Backbone.js IS opinionated, or why is using nested models and collections in Backbone so hard?

So after diving into the subject of nested models/collections in Backbone.js and being very frustrated at how Backbone doesn't handle them, I eventually discovered a comment by Backbone.js creator, Jeremy Ashkenas on GitHub:

"The regular party line on nested models / nested data queries / change events on deep properties is available here:

To reiterate, in brief -- Nested data objects are usually way less useful in JS than intelligently-organized "flat" data objects.

Flat models can be more easily manipulated relationally, and trivially loaded from and persisted to relational databases.

With nested models, you either reinvent querying into arbitrary JSON objects (like backbone-deep-model seems to do), or end up having to include something as large as JSONPath.

Flat models make it easy to serialize and persist atomic changes to the state of your app -- folks using deeply nested models often end up sending huge quantities of redundant data over the wire.

Basically -- we want to favor the normalized, relational approach to data modeling on the client side, over the "giant single global blob of deeply nested JSON" approach"

...these comments by Jeremy confused me so much when I first read them that I quickly realized I must be missing something very basic. It turns out I was right. Hopefully some of the answers I came up with might help someone else in their decision making process about how to implement their Backbone.js models.


"we want to favor the normalized, relational approach to data modeling on the client side, over the "giant single global blob of deeply nested JSON" approach

…what is not explicitly mentioned in that quote, but I believe important to understand (and which I did not previously understand), is that such an approach CAN be used with noSQL databases. That is to say that embedded/document-oriented schemas (e.g., that result in the 'single blob of nested JSON') are NOT the only schema one can use even with a noSQL context - a developer can instead create a flat schema by using references.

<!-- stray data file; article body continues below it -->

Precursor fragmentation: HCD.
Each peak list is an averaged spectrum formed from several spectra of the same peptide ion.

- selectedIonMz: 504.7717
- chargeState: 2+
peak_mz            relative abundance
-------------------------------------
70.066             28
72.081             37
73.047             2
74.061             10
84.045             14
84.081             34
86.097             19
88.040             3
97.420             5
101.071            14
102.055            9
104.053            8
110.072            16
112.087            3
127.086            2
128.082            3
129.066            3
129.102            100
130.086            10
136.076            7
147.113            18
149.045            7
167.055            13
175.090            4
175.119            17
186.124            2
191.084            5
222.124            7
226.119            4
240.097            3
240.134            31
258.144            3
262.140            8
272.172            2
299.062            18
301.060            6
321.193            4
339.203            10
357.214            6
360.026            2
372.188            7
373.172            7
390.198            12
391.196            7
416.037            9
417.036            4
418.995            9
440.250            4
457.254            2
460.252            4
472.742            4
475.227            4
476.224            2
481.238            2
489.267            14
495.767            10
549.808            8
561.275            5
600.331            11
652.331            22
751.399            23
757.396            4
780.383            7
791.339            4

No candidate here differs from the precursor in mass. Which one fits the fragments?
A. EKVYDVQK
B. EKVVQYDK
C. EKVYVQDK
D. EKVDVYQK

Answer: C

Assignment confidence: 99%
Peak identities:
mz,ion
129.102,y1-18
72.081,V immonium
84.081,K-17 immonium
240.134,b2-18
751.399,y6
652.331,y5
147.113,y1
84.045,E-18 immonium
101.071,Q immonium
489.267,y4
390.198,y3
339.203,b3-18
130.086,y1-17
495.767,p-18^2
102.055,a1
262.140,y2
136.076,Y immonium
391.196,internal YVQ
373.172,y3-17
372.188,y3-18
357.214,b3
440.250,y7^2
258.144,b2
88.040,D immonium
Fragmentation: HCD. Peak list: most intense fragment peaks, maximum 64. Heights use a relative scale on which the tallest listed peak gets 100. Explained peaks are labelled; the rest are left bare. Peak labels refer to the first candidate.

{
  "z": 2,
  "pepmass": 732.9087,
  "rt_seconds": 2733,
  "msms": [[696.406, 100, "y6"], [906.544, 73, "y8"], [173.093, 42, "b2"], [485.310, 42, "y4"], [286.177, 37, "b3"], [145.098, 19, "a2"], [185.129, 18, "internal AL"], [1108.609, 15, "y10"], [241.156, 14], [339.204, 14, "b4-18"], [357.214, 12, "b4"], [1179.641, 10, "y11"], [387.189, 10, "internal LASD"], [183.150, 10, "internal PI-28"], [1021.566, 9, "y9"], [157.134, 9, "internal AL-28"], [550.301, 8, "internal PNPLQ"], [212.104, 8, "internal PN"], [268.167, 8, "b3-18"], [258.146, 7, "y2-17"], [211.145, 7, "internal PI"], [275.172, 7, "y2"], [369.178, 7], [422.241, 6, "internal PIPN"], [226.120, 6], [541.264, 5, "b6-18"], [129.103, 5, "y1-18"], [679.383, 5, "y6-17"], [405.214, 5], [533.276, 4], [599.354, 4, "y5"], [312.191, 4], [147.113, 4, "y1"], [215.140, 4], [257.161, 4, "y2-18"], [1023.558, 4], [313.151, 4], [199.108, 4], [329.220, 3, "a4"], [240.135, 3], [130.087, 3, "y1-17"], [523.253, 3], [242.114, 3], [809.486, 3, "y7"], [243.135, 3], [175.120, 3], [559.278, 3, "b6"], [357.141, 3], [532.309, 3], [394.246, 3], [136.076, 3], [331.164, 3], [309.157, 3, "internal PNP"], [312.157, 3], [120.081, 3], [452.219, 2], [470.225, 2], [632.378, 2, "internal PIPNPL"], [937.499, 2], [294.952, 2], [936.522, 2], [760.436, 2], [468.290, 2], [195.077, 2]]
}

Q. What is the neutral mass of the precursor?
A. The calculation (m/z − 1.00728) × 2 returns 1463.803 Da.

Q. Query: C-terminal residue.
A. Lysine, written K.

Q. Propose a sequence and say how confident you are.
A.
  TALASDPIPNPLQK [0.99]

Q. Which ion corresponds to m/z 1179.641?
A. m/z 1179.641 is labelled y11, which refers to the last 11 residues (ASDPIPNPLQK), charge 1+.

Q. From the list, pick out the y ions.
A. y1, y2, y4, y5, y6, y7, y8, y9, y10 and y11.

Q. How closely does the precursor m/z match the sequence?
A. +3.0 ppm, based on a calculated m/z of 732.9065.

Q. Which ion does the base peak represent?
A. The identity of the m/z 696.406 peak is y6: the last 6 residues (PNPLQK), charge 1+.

Basically, Backbone is very opinionated about a preference for the latter data modeling schema (e.g., referencial). This may be for a good reasons as @jashkenas says, but it also means that developers trying to use Backbone's normalized-opinionated modeling with their document-oriented schema (which is quite a few people it seems) are trying to make things fit together that were never really intended to. Which is to say that developers would probably do well to either switch all their data modeling to what Backbone is opinionated for, or else grab the right extension for the data modeling schema they do use.

As a final note, I believe the example Backbone.js documentation gives in regard to nested models/collections only exacerbates potential confusion, ultimately. On the one hand the docs say that Backbone doesn't support nesting, but on the other is an example demonstrating and mentioning...nesting? Similarly, StackOverflow is full of many examples of people figuring out how to cram their document-oriented data schemas into Backbone's reference-oriented architecture. It can work I guess, but eww.

UPDATE: View the Reddit thread linking to this article for some interesting comments.

4 October, 2013